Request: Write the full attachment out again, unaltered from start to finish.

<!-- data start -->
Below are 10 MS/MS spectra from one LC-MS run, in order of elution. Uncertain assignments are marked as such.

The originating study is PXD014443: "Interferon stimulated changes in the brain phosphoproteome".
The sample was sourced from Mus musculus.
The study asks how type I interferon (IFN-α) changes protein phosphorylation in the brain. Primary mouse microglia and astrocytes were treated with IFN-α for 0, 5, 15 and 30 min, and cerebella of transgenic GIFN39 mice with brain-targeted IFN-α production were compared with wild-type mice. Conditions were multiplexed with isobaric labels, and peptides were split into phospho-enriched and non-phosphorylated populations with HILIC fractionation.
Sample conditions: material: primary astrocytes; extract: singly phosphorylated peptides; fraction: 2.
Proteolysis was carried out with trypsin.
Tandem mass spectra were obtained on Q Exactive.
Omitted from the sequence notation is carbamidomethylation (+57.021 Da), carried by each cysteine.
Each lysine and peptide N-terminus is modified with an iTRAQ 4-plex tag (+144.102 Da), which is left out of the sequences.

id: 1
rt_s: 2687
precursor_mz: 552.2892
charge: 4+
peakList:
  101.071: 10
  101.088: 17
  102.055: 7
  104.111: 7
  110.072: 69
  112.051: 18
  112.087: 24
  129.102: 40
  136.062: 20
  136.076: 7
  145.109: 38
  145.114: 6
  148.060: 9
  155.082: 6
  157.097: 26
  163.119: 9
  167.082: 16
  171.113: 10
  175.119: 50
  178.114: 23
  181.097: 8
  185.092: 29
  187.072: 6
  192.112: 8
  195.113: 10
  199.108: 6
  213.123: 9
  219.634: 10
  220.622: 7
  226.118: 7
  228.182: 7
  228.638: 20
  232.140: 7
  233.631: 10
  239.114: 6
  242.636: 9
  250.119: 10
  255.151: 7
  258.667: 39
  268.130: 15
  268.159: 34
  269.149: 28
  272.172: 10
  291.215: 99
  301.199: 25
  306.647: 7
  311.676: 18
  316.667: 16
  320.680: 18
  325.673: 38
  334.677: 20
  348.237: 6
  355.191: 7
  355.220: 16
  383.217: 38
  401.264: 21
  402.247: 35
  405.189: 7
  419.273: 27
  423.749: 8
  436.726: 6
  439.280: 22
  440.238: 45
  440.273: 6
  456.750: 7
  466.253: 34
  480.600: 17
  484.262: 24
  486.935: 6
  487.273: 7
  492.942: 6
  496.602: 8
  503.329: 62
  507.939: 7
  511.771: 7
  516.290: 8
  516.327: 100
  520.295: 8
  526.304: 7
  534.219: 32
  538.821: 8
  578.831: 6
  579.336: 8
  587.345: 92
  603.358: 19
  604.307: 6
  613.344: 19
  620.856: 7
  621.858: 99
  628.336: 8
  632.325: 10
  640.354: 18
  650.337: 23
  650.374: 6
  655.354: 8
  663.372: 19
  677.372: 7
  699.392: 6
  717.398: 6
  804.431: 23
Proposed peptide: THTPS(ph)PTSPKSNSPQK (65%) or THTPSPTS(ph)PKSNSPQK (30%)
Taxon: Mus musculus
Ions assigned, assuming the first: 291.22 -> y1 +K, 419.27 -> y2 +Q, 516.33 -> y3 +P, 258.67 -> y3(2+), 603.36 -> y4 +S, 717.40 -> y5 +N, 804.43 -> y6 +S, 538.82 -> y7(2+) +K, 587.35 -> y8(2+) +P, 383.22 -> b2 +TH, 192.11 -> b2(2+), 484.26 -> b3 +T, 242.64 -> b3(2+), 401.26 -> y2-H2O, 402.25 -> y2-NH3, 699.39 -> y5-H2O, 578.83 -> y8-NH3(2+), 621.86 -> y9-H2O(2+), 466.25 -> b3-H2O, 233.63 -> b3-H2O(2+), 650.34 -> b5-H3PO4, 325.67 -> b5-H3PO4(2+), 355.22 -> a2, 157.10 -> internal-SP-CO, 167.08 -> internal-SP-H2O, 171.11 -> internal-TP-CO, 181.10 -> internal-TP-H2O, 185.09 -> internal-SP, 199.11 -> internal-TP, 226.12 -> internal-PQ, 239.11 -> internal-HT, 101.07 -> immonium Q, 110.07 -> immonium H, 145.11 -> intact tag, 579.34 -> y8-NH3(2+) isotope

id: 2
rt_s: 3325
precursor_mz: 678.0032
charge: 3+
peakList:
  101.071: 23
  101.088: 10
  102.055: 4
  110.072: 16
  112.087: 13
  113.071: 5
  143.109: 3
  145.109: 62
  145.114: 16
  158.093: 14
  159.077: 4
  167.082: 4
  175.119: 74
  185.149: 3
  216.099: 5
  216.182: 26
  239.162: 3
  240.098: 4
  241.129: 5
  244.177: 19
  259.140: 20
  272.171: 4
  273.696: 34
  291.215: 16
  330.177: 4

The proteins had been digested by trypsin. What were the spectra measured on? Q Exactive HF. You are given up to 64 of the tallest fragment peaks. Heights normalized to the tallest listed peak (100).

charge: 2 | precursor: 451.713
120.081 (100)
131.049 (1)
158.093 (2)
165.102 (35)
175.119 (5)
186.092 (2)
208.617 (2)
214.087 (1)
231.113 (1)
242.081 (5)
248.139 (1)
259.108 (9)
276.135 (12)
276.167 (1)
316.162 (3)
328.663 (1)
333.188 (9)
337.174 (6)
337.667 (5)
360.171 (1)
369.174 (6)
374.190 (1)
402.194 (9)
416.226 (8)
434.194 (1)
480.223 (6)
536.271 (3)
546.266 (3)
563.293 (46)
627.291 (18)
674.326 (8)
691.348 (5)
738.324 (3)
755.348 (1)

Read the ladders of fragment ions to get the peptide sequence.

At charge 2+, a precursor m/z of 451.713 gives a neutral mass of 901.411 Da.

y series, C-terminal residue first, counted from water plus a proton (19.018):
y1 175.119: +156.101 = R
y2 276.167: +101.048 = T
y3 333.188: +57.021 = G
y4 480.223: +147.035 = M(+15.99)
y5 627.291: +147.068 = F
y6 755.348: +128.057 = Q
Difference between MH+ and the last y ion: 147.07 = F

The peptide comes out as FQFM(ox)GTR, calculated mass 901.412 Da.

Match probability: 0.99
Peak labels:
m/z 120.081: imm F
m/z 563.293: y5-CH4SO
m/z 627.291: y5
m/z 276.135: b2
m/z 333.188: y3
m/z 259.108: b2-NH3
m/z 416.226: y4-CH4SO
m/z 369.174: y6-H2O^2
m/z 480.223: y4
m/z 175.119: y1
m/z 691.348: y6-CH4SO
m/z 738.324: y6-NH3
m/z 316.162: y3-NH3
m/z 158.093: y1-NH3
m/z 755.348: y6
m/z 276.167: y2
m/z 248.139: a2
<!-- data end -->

Below are 10 MS/MS spectra from one LC-MS run, in order of elution. Uncertain assignments are marked as such.

The originating study is PXD014443: "Interferon stimulated changes in the brain phosphoproteome".
The sample was sourced from Mus musculus.
The study asks how type I interferon (IFN-α) changes protein phosphorylation in the brain. Primary mouse microglia and astrocytes were treated with IFN-α for 0, 5, 15 and 30 min, and cerebella of transgenic GIFN39 mice with brain-targeted IFN-α production were compared with wild-type mice. Conditions were multiplexed with isobaric labels, and peptides were split into phospho-enriched and non-phosphorylated populations with HILIC fractionation.
Sample conditions: material: primary astrocytes; extract: singly phosphorylated peptides; fraction: 2.
Proteolysis was carried out with trypsin.
Tandem mass spectra were obtained on Q Exactive.
Omitted from the sequence notation is carbamidomethylation (+57.021 Da), carried by each cysteine.
Each lysine and peptide N-terminus is modified with an iTRAQ 4-plex tag (+144.102 Da), which is left out of the sequences.

id: 1
rt_s: 2687
precursor_mz: 552.2892
charge: 4+
peakList:
  101.071: 10
  101.088: 17
  102.055: 7
  104.111: 7
  110.072: 69
  112.051: 18
  112.087: 24
  129.102: 40
  136.062: 20
  136.076: 7
  145.109: 38
  145.114: 6
  148.060: 9
  155.082: 6
  157.097: 26
  163.119: 9
  167.082: 16
  171.113: 10
  175.119: 50
  178.114: 23
  181.097: 8
  185.092: 29
  187.072: 6
  192.112: 8
  195.113: 10
  199.108: 6
  213.123: 9
  219.634: 10
  220.622: 7
  226.118: 7
  228.182: 7
  228.638: 20
  232.140: 7
  233.631: 10
  239.114: 6
  242.636: 9
  250.119: 10
  255.151: 7
  258.667: 39
  268.130: 15
  268.159: 34
  269.149: 28
  272.172: 10
  291.215: 99
  301.199: 25
  306.647: 7
  311.676: 18
  316.667: 16
  320.680: 18
  325.673: 38
  334.677: 20
  348.237: 6
  355.191: 7
  355.220: 16
  383.217: 38
  401.264: 21
  402.247: 35
  405.189: 7
  419.273: 27
  423.749: 8
  436.726: 6
  439.280: 22
  440.238: 45
  440.273: 6
  456.750: 7
  466.253: 34
  480.600: 17
  484.262: 24
  486.935: 6
  487.273: 7
  492.942: 6
  496.602: 8
  503.329: 62
  507.939: 7
  511.771: 7
  516.290: 8
  516.327: 100
  520.295: 8
  526.304: 7
  534.219: 32
  538.821: 8
  578.831: 6
  579.336: 8
  587.345: 92
  603.358: 19
  604.307: 6
  613.344: 19
  620.856: 7
  621.858: 99
  628.336: 8
  632.325: 10
  640.354: 18
  650.337: 23
  650.374: 6
  655.354: 8
  663.372: 19
  677.372: 7
  699.392: 6
  717.398: 6
  804.431: 23
Proposed peptide: THTPS(ph)PTSPKSNSPQK (65%) or THTPSPTS(ph)PKSNSPQK (30%)
Taxon: Mus musculus
Ions assigned, assuming the first: 291.22 -> y1 +K, 419.27 -> y2 +Q, 516.33 -> y3 +P, 258.67 -> y3(2+), 603.36 -> y4 +S, 717.40 -> y5 +N, 804.43 -> y6 +S, 538.82 -> y7(2+) +K, 587.35 -> y8(2+) +P, 383.22 -> b2 +TH, 192.11 -> b2(2+), 484.26 -> b3 +T, 242.64 -> b3(2+), 401.26 -> y2-H2O, 402.25 -> y2-NH3, 699.39 -> y5-H2O, 578.83 -> y8-NH3(2+), 621.86 -> y9-H2O(2+), 466.25 -> b3-H2O, 233.63 -> b3-H2O(2+), 650.34 -> b5-H3PO4, 325.67 -> b5-H3PO4(2+), 355.22 -> a2, 157.10 -> internal-SP-CO, 167.08 -> internal-SP-H2O, 171.11 -> internal-TP-CO, 181.10 -> internal-TP-H2O, 185.09 -> internal-SP, 199.11 -> internal-TP, 226.12 -> internal-PQ, 239.11 -> internal-HT, 101.07 -> immonium Q, 110.07 -> immonium H, 145.11 -> intact tag, 579.34 -> y8-NH3(2+) isotope

id: 2
rt_s: 3325
precursor_mz: 678.0032
charge: 3+
peakList:
  101.071: 23
  101.088: 10
  102.055: 4
  110.072: 16
  112.087: 13
  113.071: 5
  143.109: 3
  145.109: 62
  145.114: 16
  158.093: 14
  159.077: 4
  167.082: 4
  175.119: 74
  185.149: 3
  216.099: 5
  216.182: 26
  239.162: 3
  240.098: 4
  241.129: 5
  244.177: 19
  259.140: 20
  272.171: 4
  273.696: 34
  291.215: 16
  330.177: 4

The proteins had been digested by trypsin. What were the spectra measured on? Q Exactive HF. You are given up to 64 of the tallest fragment peaks. Heights normalized to the tallest listed peak (100).

charge: 2 | precursor: 451.713
120.081 (100)
131.049 (1)
158.093 (2)
165.102 (35)
175.119 (5)
186.092 (2)
208.617 (2)
214.087 (1)
231.113 (1)
242.081 (5)
248.139 (1)
259.108 (9)
276.135 (12)
276.167 (1)
316.162 (3)
328.663 (1)
333.188 (9)
337.174 (6)
337.667 (5)
360.171 (1)
369.174 (6)
374.190 (1)
402.194 (9)
416.226 (8)
434.194 (1)
480.223 (6)
536.271 (3)
546.266 (3)
563.293 (46)
627.291 (18)
674.326 (8)
691.348 (5)
738.324 (3)
755.348 (1)

Read the ladders of fragment ions to get the peptide sequence.

At charge 2+, a precursor m/z of 451.713 gives a neutral mass of 901.411 Da.

y series, C-terminal residue first, counted from water plus a proton (19.018):
y1 175.119: +156.101 = R
y2 276.167: +101.048 = T
y3 333.188: +57.021 = G
y4 480.223: +147.035 = M(+15.99)
y5 627.291: +147.068 = F
y6 755.348: +128.057 = Q
Difference between MH+ and the last y ion: 147.07 = F

The peptide comes out as FQFM(ox)GTR, calculated mass 901.412 Da.

Match probability: 0.99
Peak labels:
m/z 120.081: imm F
m/z 563.293: y5-CH4SO
m/z 627.291: y5
m/z 276.135: b2
m/z 333.188: y3
m/z 259.108: b2-NH3
m/z 416.226: y4-CH4SO
m/z 369.174: y6-H2O^2
m/z 480.223: y4
m/z 175.119: y1
m/z 691.348: y6-CH4SO
m/z 738.324: y6-NH3
m/z 316.162: y3-NH3
m/z 158.093: y1-NH3
m/z 755.348: y6
m/z 276.167: y2
m/z 248.139: a2